Published in a book by the engraver J. Hagger of London there is this description of a competition between the Greek sculptors Polycletus, Phidias, Cresilas, and Phradmon.
According to an unanthenticated legend, it is supposed that the sculptors Polycletus, Phidias, Cresilas, and Phradmon competed in the production of an Amazon. Pliny says: ''It was agreed upon, to cause the most perfect of the competing statues to be selected by the decision of the masters themselves; in order that it might be set up in the Temple of the Ephesian Artemis. Following a very wholesome principle, that statue was selected, which each artist had declared to be the best, after his own; and this was the statue executed by Polycletus. That by Phidias was declared to be the second best, that of the Cydonian Cresilas third, and that of Phradmon fourth in order of merit. The antiquarians may be left to decide how much of this legend is true; but such tales are never quite destitute of foundation, and as a matter of fact a number of such Amazon statues have come down to us, which have so identical an expression of melancholy, and so much similarity of position as to render the idea of some such competition highly probable. The Amazon in the Braccio Nuovo of the Museo Chiaramonte in the Vatican, is generally ascribed to Phidias. The right arm, which is so effective towards the entire expression of the Statue, has been restored, and was for a long time considered to have been badly done, just as the arm of the Laocoon by Montorsoli, until lately a gem has been brought to light which treats the same subject as the statue, and also represents the Amazon with her right arm bent over her head. She is holding a spear upon which she is leaning either to rest herself, or to use it as a leaping pole. The Amazon from the Villa Mattel is a statue of noble proportions; the nude portion and the drapery are here equally important and well executed. The torso is elegant and yet unconstrained and simply draped; the treatment of the folds is masterful. Altogether the history of these Amazon-statues is very obscure; even the intention of the artists can only be guessed at; hence of course, it is almost impossible for us to decide, whether the one or the other is the most successful, or the most artistically valuable.
This is a sculpture after Polycletus' Amazon. And a drawing of the the sculpture after Polycletus.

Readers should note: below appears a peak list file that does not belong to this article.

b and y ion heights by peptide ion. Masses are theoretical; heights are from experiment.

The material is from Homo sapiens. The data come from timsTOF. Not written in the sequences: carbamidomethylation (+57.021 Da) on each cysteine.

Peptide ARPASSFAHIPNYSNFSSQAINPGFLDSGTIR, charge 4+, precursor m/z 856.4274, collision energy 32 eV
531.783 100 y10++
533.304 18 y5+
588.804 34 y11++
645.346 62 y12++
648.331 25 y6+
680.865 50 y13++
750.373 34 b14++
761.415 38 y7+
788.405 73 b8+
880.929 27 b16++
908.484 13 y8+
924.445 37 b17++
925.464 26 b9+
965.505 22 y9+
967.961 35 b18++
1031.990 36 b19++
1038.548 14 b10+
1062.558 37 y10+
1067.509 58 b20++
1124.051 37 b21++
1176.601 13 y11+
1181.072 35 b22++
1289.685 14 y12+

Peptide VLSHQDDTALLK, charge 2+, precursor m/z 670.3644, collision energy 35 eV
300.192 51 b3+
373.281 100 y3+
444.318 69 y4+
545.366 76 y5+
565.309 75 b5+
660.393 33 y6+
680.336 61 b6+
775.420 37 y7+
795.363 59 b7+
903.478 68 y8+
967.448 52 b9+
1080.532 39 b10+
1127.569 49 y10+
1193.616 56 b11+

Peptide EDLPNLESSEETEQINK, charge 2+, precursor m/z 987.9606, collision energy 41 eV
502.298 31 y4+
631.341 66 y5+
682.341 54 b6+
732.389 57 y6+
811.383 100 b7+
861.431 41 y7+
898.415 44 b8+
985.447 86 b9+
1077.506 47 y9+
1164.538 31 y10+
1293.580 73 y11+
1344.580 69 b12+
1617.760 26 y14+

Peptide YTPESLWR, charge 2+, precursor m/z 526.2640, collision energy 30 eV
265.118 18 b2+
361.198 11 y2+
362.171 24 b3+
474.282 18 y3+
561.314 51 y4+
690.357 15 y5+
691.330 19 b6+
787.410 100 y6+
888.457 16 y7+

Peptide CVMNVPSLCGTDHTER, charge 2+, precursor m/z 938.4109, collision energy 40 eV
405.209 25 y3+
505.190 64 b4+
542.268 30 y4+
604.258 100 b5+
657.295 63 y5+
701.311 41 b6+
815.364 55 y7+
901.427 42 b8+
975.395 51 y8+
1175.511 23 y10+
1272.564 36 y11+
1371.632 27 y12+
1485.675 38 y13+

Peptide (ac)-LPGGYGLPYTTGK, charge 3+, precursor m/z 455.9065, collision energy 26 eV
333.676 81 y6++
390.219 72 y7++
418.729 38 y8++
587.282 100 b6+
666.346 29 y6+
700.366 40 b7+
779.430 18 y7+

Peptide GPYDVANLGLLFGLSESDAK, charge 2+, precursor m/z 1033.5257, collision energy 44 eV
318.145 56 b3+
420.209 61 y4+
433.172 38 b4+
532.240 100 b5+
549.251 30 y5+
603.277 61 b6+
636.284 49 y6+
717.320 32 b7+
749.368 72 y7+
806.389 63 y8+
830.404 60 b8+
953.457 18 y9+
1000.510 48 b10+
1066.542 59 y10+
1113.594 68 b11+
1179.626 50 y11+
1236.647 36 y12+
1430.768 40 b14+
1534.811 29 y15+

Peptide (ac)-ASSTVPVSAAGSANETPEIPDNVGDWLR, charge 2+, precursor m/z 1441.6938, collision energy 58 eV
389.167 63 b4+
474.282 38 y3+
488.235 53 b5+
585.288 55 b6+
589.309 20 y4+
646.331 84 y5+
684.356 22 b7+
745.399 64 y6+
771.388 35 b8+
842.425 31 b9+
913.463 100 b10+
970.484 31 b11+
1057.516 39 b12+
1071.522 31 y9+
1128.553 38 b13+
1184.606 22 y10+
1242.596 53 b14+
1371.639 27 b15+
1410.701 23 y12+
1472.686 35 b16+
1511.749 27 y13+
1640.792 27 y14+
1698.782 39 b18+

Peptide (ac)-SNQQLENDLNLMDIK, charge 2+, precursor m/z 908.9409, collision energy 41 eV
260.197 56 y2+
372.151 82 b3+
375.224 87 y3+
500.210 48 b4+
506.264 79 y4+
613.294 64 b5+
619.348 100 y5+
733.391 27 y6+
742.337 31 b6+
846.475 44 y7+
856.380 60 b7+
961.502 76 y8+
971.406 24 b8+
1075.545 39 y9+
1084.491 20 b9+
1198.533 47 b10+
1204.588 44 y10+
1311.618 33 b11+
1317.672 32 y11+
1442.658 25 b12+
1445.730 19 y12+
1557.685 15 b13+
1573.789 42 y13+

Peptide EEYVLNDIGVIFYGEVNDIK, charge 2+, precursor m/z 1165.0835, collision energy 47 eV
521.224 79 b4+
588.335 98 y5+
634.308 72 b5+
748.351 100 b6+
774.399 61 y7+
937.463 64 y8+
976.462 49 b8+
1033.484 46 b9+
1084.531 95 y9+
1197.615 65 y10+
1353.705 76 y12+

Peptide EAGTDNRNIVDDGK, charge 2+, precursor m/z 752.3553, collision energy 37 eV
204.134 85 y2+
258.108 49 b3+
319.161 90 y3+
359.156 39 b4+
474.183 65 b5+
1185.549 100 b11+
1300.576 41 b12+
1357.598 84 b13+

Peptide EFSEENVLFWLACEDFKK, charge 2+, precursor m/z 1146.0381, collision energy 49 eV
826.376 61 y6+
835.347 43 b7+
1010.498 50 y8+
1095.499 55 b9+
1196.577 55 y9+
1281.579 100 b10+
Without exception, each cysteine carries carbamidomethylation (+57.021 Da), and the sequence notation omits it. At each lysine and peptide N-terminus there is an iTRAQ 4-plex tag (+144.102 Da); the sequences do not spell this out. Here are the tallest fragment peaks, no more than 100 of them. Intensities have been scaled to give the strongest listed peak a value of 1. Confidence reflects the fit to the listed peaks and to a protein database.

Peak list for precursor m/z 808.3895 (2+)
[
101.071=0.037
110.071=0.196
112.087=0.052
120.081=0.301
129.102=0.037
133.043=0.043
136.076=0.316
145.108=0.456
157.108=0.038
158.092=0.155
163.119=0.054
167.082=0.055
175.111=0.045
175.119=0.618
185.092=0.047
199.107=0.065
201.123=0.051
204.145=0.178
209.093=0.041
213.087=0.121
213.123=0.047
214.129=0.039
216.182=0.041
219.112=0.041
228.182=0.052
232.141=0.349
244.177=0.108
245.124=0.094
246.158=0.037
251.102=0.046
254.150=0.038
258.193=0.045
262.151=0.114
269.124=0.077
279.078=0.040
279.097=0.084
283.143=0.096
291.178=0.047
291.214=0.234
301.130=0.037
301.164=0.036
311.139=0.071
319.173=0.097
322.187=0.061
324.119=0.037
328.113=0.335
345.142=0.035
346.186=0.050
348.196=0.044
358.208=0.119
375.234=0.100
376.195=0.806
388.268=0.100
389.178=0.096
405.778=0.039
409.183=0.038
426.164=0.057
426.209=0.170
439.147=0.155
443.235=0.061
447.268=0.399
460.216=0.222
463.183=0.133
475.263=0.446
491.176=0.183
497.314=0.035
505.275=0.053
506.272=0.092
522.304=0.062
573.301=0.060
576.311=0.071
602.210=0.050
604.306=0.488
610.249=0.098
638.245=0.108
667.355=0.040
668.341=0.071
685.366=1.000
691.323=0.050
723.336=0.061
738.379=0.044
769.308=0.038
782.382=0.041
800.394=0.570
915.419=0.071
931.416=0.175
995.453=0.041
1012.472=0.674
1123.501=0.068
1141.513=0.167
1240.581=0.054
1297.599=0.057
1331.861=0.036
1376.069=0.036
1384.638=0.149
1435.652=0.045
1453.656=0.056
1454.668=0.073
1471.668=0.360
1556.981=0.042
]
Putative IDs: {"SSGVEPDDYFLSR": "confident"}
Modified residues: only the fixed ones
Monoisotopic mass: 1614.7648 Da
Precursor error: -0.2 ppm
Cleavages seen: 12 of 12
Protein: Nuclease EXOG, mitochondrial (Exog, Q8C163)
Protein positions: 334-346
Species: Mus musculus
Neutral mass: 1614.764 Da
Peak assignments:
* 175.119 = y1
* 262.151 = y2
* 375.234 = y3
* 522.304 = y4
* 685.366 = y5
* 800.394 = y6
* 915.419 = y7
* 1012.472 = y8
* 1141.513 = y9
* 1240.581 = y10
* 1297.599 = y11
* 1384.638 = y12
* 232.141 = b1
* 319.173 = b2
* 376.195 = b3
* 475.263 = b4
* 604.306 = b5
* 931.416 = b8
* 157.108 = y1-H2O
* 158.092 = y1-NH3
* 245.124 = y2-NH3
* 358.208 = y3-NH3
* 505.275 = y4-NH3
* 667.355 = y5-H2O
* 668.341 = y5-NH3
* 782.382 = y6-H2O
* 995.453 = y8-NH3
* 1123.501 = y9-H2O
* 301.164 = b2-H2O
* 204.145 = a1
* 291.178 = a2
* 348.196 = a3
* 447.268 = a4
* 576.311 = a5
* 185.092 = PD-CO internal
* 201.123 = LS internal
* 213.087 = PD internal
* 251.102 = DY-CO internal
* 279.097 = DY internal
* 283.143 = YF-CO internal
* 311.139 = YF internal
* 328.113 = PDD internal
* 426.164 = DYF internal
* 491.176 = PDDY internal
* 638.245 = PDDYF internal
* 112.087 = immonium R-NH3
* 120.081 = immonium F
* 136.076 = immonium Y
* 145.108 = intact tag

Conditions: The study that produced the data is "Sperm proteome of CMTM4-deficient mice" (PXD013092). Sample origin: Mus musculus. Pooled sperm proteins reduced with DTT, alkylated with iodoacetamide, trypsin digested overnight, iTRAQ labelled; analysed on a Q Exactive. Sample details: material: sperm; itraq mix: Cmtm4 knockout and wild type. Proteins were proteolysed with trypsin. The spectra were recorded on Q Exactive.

From the 1911 Encyclopedia Britannica: "Polycletus was of the school of Argos, a contemporary of Pheidias and in the opinion of the Greeks his equal. He made a figure of an Amazon for Ephesus which was regarded as superior to the Amazon of Pheidias made at the same time; and his colossal Hera of gold and ivory which stood in the temple near Argos was considered as worthy to rank with the Zeus of Pheidias."
Link to the Amazon myth.
Amazon Sculpture on Ebay
Link to a web page about Polycletus' Doryphoros, his famous canon on human proportions, which became the basis for Johann Gottfried Schadow's Atlas Zu Polyclet Oder Von Den Maassen Des Menschen Nach Dem Geschlechte Und Alter or
The Sculptor and Art Student's Guide to the Proportions of the Human Form.
Diadumenos after Polycletus in the Skulpturhalle Basel. Notice the weight on the right foot giving the figure Polycletus' characteristic S-curve or the natural shift of weight to one leg known as contrapposto.
Two copies of Polycletus' (Polyclitus) Doryphorus and a link to an article about Polycletus' Canon of Proportion.
Some more notes on the Doryphorus.
And an essay about the biological basis for experiencing beauty in art by Deric Bownds, using the Doryphorus as an example.
A page about the Doryphorus: The Doryphoros or Canon, 450-440 BC, Polykleitos (or Polycletus) of Sikyon, 212 cm marble copy from Pompeii (original bronze), now at the Museo Archaeologico, Naples in Italy.
Tribhanga: Strike A Pose a web site comparing eastern sculpture on the Adinatha temple to the Doryphorus.
Canons of Proportion and the Ideal, Part 1 from isculpt.org.
Here is a post titled "Is beauty in the brain of the beholder?" which talks about a study by Professor Giacomo Rizzolatti of the University of Parma, and his colleagues, who look at the perceptions of beauty using brain imaging. They manipulated images of classical sculptures to increase or shorten the length of the legs or torso and found out that the sculptures constructed to the proportions of the golden ratio did produce higher levels of activation in specific areas of the brain including the insula, the region associated with emotion.
Doryphoros by Polykleitos showing the canonical version in the center and the two manipulated versions.
Link to the actual paper: "The Golden Beauty: Brain Response to Classical and Renaissance Sculptures", by Cinzia Di Dio1, Emiliano Macaluso, Giacomo Rizzolatti1.
Slide show of some of the images used in the study.
Drawing the Draped Figure at Amazon.com
The Art Student's Guide to the Proportions of the Human Form
Or download a copy at Figure-Drawings.com.